What you missed on the closing day of the Democratic National Convention. More coverage at See other Democratic roundups here and catch up on the Republian convention here.

Here’s Day 1, Day 2 and Day 3 of the DNC.

Miss any of the most important moments from the RNC? Here’s the playlist.


The Clinton campaign sees multiple paths to victory and other take-aways from Hillary Clinton’s acceptance speech

(Marcus Yam / Los Angeles Times)

1. The Clinton campaign sees multiple paths to victory

If it’s possible to both run to the left and to the center at the same time, the Clinton campaign is doing it.

In a speech in which Hillary Clinton appealed directly to the supporters of her erstwhile primary rival, she also drew applause in the hall with praise of Republicans on a night of flag-waving, military-saluting, Constitution-embracing appeals to patriotism. “Whatever party you belong to, or if you belong to no party at all, if you share these beliefs, this is your campaign,” Clinton said.

President Obama just a day before made a point of saying that Donald Trump’s views were neither Republican nor conservative. And preceding Clinton Thursday were speeches from former and current Republicans who said it was Clinton who would be the better one to advance the nation’s interests. She praised John McCain and noted that both her running mate and Donald Trump’s have sons serving in the Marines.

At the same time, and even with the occasional distraction of Bernie Sanders supporters still registering their dissent, Clinton did not back off the platform they had called for, stating that “the minimum wage should be a living wage,” that people shouldn’t be trapped by college debt, and most of all that she would “follow the money,” asking more of Wall Street and the “super-rich” while addressing a political system that gives them outsized influence.

What could have been a classic base-turnout maximization presidential campaign against another Republican is instead a campaign in which Clinton’s team at least sees an opportunity to try to expand her appeal beyond reliable Democrats. She knows many Republicans are uncomfortable with Trump. She tried to make it easier for some of them to vote for her, rather than not vote at all.

One possible added incentive: it may not just be the best path for victory, but for governing with a clear mandate that could come with it.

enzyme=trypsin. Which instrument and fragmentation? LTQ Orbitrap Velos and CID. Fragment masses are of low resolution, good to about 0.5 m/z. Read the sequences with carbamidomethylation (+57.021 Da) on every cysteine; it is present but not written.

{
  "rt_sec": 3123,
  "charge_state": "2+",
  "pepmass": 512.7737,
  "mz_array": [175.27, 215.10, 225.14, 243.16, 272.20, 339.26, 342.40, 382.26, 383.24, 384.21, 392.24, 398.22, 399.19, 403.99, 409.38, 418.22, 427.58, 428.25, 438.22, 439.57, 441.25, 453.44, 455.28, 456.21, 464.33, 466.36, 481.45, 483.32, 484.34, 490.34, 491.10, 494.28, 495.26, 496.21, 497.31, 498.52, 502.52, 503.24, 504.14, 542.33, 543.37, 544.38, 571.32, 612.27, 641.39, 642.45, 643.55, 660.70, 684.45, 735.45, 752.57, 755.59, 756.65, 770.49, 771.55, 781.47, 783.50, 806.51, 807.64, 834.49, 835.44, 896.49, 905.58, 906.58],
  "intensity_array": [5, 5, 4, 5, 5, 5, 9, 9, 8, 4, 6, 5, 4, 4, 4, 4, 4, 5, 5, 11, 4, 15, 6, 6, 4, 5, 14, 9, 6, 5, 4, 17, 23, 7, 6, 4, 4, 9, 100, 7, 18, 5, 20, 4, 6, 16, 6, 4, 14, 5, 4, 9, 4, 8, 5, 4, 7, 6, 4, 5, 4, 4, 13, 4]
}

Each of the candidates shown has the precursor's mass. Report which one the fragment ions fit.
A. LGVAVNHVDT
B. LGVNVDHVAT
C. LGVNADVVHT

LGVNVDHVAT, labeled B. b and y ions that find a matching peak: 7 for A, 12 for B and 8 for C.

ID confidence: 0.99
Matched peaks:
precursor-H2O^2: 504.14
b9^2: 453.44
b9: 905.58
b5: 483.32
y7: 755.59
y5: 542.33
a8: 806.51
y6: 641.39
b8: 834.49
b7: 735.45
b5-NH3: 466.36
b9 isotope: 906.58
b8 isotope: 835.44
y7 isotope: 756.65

2. Clinton recognizes, and in some cases embraces, her flaws. At least some of them

Clinton knew she would never give as eloquent a speech as Obama, as passionate a speech as Joe Biden, or as emotional an appeal as Michelle Obama. Certainly she wouldn’t outdo her husband, the folksy “explainer in chief.”

And so Clinton decided she wouldn’t reach for poetry when she could go heavy on prose.

“It’s true. I sweat the details,” she said in a policy-laden speech.

But that wasn’t the only example. Early on, she spoke of a relationship with her husband that has offered both “joy, and hard times that tested us.” She noted that she was not a figure new to the national stage, but that many still don’t have a sense of why she has made public service her calling.

What she did not do was explicitly acknowledge the issues that have contributed most recently to negative impressions of her, especially her decision to conduct business on a personal email account instead of the State Department’s. There would not be an effort to counter the “crooked” charge that Trump has branded her with. She will do so in other settings, but not before the biggest audience she’ll address until the debates.

3. She acknowledged the historic moment in hopes the nation would stand with her

As Chelsea Clinton introduced her mother, the Clinton campaign tweeted a photo of the beaming candidate watching backstage. After a biographical video played and Clinton joined her daughter, her expression revealed the emotion of the moment.

“Standing here as my mother’s daughter, and my daughter’s mother, I’m so happy this day has come,” Clinton said as she acknowledged the milestone.

But as she formally accepted the nomination, and became the first woman to do so for a major party ticket, she sought to articulate that it was not just a personal victory.

“When any barrier falls in America, for anyone, it clears the way for everyone,” she said. “When there are no ceilings, the sky’s the limit.”

When Clinton ran for president the first time, her campaign seemed intent at first to downplay the potential historic nature of her candidacy. It became more overt once it was clear the party would have its first African American nominee instead.


‘I accept your nomination’ — here are the key words Clinton and Trump used in their convention speeches

Words like “our,” “America” and “your” consistently rank among the most-used words in the speeches made by the major party candidates at their conventions.

To see how similar (or different) this year’s candidates were from the past, we compared Donald Trump and Hillary Clinton’s acceptance speeches to all Republican and Democratic presidential candidates since 1980.

Check out how they rank among their peers.


The Toastmasters review of Hillary Clinton’s speech

(Courtesy of Toastmasters)

We asked World Champion of Public Speaking Mohammed Qahtani, right, and Toastmasters International President Jim Kokocki to weigh in on Hillary Clinton’s convention speech.

How did she do?

The quantity and depth of ideas were almost overwhelming at times, but she showed strengths well, and while the speech was uplifting, she rarely smiled.

As for Donald Trump, last week the experts said he spoke with too much clapping and too many numbers, but good eye contact.